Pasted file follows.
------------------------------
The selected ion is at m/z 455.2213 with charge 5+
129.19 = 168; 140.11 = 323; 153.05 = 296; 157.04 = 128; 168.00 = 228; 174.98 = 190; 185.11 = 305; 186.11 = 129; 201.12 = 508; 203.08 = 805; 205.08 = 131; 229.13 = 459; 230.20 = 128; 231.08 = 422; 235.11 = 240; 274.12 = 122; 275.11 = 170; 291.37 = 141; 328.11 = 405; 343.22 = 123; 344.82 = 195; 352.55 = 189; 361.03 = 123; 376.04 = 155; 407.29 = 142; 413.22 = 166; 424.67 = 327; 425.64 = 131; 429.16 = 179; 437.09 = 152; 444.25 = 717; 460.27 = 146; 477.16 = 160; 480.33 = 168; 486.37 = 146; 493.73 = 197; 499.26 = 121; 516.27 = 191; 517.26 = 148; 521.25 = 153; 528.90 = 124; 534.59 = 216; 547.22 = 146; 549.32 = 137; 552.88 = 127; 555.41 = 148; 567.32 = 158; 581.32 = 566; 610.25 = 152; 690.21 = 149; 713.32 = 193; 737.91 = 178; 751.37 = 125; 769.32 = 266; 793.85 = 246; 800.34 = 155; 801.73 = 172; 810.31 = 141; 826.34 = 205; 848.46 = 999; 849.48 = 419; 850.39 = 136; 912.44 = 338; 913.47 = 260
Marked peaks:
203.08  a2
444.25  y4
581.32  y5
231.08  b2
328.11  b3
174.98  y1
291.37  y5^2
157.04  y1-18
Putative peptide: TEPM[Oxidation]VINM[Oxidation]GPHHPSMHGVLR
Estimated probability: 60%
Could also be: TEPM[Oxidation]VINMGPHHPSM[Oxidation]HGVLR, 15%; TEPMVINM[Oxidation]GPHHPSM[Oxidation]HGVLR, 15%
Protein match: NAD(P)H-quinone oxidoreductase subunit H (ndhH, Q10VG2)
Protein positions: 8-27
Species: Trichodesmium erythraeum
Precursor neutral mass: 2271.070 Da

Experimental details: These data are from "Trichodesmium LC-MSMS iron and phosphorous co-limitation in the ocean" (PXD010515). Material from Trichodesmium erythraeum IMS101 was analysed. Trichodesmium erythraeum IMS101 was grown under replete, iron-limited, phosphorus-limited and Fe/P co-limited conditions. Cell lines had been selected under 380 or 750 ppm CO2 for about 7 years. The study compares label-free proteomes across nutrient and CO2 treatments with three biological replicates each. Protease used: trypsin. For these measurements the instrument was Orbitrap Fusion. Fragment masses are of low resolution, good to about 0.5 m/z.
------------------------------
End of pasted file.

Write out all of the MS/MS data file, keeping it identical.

The selected ion is at m/z 455.2213 with charge 5+
129.19 = 168; 140.11 = 323; 153.05 = 296; 157.04 = 128; 168.00 = 228; 174.98 = 190; 185.11 = 305; 186.11 = 129; 201.12 = 508; 203.08 = 805; 205.08 = 131; 229.13 = 459; 230.20 = 128; 231.08 = 422; 235.11 = 240; 274.12 = 122; 275.11 = 170; 291.37 = 141; 328.11 = 405; 343.22 = 123; 344.82 = 195; 352.55 = 189; 361.03 = 123; 376.04 = 155; 407.29 = 142; 413.22 = 166; 424.67 = 327; 425.64 = 131; 429.16 = 179; 437.09 = 152; 444.25 = 717; 460.27 = 146; 477.16 = 160; 480.33 = 168; 486.37 = 146; 493.73 = 197; 499.26 = 121; 516.27 = 191; 517.26 = 148; 521.25 = 153; 528.90 = 124; 534.59 = 216; 547.22 = 146; 549.32 = 137; 552.88 = 127; 555.41 = 148; 567.32 = 158; 581.32 = 566; 610.25 = 152; 690.21 = 149; 713.32 = 193; 737.91 = 178; 751.37 = 125; 769.32 = 266; 793.85 = 246; 800.34 = 155; 801.73 = 172; 810.31 = 141; 826.34 = 205; 848.46 = 999; 849.48 = 419; 850.39 = 136; 912.44 = 338; 913.47 = 260
Marked peaks:
203.08  a2
444.25  y4
581.32  y5
231.08  b2
328.11  b3
174.98  y1
291.37  y5^2
157.04  y1-18
Putative peptide: TEPM[Oxidation]VINM[Oxidation]GPHHPSMHGVLR
Estimated probability: 60%
Could also be: TEPM[Oxidation]VINMGPHHPSM[Oxidation]HGVLR, 15%; TEPMVINM[Oxidation]GPHHPSM[Oxidation]HGVLR, 15%
Protein match: NAD(P)H-quinone oxidoreductase subunit H (ndhH, Q10VG2)
Protein positions: 8-27
Species: Trichodesmium erythraeum
Precursor neutral mass: 2271.070 Da

Experimental details: These data are from "Trichodesmium LC-MSMS iron and phosphorous co-limitation in the ocean" (PXD010515). Material from Trichodesmium erythraeum IMS101 was analysed. Trichodesmium erythraeum IMS101 was grown under replete, iron-limited, phosphorus-limited and Fe/P co-limited conditions. Cell lines had been selected under 380 or 750 ppm CO2 for about 7 years. The study compares label-free proteomes across nutrient and CO2 treatments with three biological replicates each. Protease used: trypsin. For these measurements the instrument was Orbitrap Fusion. Fragment masses are of low resolution, good to about 0.5 m/z.